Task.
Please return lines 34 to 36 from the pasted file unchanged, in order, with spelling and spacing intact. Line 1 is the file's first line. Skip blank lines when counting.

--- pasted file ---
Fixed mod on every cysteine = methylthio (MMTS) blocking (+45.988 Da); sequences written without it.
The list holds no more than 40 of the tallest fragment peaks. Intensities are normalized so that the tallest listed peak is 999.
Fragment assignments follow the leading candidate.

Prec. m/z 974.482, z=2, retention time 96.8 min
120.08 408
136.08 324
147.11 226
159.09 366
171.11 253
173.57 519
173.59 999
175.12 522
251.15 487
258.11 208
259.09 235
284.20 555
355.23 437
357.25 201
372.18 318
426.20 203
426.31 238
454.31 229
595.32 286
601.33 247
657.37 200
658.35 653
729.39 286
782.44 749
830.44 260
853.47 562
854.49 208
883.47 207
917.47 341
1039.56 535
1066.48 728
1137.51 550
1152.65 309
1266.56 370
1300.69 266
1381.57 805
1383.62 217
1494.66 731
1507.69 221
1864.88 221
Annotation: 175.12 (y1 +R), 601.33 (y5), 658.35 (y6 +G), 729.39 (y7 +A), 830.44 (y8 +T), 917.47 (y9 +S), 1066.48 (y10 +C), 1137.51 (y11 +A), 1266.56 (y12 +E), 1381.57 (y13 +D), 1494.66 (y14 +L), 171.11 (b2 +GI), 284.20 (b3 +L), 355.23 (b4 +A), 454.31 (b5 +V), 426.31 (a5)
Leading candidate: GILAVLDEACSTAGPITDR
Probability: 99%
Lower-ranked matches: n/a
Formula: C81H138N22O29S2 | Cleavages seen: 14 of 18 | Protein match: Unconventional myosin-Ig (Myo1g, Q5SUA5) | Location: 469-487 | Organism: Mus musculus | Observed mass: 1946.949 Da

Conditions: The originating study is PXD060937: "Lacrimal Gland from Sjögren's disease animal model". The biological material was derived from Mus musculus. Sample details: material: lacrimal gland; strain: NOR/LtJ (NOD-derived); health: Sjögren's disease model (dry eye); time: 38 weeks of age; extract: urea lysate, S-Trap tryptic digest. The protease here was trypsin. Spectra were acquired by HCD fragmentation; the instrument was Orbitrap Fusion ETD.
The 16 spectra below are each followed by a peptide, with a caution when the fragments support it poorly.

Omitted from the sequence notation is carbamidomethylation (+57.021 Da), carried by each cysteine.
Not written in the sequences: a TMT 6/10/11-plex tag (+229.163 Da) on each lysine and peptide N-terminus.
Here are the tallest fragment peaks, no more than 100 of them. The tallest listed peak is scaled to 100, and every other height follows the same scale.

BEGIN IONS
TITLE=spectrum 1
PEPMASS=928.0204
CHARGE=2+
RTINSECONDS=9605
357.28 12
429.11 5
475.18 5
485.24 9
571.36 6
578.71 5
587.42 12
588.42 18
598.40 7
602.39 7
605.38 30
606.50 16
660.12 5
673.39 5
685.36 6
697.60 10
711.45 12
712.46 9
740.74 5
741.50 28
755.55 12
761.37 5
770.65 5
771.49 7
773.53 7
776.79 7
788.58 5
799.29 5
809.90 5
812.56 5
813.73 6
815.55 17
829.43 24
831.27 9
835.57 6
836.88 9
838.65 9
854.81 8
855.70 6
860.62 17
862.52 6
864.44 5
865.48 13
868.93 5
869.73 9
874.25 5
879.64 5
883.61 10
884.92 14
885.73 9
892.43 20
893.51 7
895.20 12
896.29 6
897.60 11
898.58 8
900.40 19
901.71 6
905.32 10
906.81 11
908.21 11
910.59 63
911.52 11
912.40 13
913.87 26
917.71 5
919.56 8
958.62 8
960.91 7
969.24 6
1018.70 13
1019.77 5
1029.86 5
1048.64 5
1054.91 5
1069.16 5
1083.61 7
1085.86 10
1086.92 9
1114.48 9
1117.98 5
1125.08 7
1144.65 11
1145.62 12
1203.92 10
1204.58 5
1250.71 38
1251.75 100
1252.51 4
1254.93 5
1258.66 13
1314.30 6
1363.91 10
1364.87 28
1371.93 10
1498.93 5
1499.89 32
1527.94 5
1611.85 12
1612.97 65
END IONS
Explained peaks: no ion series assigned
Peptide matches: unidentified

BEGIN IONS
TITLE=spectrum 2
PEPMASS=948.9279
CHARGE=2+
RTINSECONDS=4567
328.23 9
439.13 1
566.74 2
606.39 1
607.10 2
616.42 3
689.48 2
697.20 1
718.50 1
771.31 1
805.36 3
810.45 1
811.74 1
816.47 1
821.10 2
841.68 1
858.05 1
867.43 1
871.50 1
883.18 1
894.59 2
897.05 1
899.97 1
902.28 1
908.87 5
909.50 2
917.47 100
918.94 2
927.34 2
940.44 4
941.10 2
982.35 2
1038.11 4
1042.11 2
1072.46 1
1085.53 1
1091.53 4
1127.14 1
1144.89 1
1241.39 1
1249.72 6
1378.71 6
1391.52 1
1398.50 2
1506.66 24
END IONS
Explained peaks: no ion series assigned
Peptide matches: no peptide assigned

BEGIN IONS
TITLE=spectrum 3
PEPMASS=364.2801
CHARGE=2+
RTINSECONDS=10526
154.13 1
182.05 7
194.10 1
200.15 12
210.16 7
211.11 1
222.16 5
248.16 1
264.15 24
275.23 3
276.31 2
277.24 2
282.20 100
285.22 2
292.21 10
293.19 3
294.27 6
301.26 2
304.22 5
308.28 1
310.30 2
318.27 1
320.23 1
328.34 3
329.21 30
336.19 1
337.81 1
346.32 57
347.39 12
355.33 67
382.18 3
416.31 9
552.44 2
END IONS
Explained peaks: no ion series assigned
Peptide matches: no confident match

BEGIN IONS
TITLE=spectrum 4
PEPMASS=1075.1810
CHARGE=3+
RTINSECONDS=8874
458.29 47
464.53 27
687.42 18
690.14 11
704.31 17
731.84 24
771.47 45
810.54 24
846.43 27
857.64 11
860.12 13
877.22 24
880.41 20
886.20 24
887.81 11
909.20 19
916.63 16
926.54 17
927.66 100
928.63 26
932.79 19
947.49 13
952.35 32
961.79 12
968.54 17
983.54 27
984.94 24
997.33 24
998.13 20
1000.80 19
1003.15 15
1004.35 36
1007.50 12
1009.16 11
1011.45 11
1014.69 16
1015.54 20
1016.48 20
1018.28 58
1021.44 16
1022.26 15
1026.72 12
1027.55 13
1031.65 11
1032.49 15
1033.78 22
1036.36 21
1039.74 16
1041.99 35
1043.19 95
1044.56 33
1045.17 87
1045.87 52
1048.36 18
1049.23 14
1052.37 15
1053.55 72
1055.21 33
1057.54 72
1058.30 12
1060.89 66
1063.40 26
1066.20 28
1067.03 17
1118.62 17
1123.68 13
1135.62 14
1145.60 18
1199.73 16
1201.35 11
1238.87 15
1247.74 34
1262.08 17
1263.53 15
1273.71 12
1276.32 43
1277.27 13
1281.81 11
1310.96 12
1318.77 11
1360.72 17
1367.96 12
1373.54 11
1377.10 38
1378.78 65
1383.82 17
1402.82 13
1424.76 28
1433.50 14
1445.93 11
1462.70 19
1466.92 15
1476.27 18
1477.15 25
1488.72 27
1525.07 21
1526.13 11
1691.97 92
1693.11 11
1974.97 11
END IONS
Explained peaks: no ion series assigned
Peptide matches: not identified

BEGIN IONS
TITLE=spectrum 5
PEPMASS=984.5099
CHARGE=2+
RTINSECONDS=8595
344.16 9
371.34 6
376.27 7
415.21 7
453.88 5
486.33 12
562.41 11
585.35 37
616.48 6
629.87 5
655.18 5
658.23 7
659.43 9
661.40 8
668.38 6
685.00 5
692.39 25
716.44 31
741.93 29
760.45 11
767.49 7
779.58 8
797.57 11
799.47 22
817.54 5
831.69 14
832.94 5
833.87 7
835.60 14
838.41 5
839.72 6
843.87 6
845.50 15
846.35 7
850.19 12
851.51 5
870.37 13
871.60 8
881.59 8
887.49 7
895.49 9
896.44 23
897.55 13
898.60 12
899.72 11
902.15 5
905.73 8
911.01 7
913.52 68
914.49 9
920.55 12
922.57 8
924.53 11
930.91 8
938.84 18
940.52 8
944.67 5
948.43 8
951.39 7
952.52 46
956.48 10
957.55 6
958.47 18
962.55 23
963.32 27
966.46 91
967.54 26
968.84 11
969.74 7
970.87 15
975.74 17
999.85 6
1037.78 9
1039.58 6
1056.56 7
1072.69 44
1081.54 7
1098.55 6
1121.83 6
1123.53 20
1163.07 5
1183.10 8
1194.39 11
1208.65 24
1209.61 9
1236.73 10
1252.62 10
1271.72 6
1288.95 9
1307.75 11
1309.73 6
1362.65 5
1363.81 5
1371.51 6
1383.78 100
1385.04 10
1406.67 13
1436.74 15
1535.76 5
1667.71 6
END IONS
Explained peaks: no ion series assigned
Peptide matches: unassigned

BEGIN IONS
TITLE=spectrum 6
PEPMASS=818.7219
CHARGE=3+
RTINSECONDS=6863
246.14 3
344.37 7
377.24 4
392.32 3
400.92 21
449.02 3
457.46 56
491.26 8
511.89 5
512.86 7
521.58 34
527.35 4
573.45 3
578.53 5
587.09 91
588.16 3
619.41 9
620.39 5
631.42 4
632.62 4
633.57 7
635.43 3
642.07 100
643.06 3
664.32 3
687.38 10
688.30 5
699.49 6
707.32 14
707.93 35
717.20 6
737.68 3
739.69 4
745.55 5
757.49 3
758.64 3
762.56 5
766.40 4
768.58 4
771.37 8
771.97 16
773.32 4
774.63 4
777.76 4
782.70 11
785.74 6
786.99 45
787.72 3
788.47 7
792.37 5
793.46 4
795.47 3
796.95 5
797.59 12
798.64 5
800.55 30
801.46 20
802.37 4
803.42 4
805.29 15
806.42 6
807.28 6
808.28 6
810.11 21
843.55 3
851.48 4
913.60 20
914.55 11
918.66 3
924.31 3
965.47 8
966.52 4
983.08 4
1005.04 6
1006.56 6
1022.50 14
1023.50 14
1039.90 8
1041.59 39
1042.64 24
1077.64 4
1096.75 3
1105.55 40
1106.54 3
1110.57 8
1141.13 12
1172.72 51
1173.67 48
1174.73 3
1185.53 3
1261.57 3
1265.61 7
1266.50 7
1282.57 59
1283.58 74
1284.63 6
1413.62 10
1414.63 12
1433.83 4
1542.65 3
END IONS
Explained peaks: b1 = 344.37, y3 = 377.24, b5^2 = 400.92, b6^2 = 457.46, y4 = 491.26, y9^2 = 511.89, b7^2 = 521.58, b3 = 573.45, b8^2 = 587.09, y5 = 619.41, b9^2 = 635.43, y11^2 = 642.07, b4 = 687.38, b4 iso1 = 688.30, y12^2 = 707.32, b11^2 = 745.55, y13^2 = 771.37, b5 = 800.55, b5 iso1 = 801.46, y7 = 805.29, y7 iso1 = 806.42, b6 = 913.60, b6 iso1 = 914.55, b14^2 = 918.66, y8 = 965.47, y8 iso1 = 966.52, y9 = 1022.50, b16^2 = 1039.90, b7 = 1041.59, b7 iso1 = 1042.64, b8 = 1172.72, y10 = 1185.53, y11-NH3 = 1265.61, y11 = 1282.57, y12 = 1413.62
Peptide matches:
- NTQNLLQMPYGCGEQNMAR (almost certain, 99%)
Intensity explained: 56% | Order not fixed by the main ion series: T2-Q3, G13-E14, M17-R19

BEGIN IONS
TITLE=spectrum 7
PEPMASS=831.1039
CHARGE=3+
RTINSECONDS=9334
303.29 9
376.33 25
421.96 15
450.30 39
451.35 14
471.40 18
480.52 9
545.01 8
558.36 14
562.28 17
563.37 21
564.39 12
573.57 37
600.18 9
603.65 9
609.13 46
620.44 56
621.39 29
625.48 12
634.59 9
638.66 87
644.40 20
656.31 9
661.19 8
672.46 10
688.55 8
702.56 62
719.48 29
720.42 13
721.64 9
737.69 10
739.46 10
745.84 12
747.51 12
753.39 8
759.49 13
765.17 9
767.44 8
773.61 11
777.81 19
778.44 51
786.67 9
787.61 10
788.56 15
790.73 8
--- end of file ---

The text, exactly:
1039.56 535
1066.48 728
1137.51 550